UBC Theses and Dissertations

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UBC Theses and Dissertations

The use of genetic sequencing technologies to determine HIV-1 viral tropism and to evaluate the effects of maraviroc on patient viral populations McGovern, Rachel Ann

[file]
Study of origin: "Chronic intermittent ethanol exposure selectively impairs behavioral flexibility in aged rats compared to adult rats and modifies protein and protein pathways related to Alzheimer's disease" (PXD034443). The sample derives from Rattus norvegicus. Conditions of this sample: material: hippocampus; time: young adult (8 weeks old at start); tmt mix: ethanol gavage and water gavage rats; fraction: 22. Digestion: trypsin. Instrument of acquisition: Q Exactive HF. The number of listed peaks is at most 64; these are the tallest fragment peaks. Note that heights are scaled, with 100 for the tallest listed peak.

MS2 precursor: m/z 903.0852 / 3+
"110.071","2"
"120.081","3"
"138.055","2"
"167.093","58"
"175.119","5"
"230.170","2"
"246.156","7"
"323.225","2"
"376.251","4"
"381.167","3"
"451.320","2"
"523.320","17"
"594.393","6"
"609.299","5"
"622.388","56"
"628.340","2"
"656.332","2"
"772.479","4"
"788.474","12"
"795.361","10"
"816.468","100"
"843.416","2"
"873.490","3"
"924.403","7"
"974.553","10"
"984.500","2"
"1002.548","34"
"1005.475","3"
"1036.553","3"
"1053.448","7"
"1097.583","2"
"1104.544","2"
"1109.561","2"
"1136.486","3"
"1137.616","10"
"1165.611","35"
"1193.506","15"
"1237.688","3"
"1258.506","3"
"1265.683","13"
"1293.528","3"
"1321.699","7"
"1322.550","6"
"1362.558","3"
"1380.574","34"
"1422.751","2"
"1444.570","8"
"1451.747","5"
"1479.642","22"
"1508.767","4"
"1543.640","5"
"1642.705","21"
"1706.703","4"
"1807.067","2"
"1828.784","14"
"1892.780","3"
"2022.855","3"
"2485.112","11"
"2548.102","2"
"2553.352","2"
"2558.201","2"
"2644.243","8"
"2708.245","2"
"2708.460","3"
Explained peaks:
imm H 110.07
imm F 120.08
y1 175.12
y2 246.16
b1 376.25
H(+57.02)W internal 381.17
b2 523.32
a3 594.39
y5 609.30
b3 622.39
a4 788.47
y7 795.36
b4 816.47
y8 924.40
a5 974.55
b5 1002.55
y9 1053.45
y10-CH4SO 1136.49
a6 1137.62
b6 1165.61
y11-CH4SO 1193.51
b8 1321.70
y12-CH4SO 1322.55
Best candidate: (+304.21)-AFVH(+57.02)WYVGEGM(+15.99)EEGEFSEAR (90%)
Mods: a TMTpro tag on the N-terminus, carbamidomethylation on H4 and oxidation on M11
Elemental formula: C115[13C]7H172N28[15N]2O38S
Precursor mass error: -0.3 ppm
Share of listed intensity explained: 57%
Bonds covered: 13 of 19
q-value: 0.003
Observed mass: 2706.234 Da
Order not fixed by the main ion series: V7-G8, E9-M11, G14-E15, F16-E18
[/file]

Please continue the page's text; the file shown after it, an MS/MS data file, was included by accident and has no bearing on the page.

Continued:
HIV-1 infection is reliant on the ability of the virus to enter target cells characterized by the expression of either the CCR5 or CXCR4 co-receptor at the cell surface. It is now well established that the V3 loop of the HIV-1 envelope is the primary determinant of co-receptor use, and that genetic analysis of the V3 loop can be used to infer co-receptor use, or “tropism”. This became clinically relevant with the development of the entry inhibitor, maraviroc (MVC), an anti-HIV compound designed to inhibit HIV-1 cell entry exclusively at the CCR5 co-receptor. As such, the more pathogenic CXCR4-using variants are likely to thrive during MVC therapy. Anti-HIV treatment guidelines now strongly suggest a tropism test be performed when considering the clinical use of MVC. There are two primary objectives discussed in this thesis, 1) the validation of a population-based sequencing tropism assay designed to predict virological response to MVC; 2) to apply a next generation sequencing tropism assay to investigate the selective pressures exerted by MVC on mixed tropic HIV-1 populations. The validation studies presented in this thesis demonstrate the reliability of a population-based sequencing assay to infer virological response to MVC in two large, multinational cohorts. The results of these studies have promoted the worldwide expansion of this genotypic assay as a practical and affordable option for tropism inference. In addition, a more intensive investigation into the selective pressures exerted by MVC on mixed tropic HIV-1 populations demonstrated the reproducible outgrowth of preexisting variants most genetically characteristic of CXCR4-using virus. The results of these studies suggest MVC may be effective against a broader range of variants than previously thought. In general, the four studies described in this thesis demonstrate the clinical utility of genetic sequencing when considering the use of MVC.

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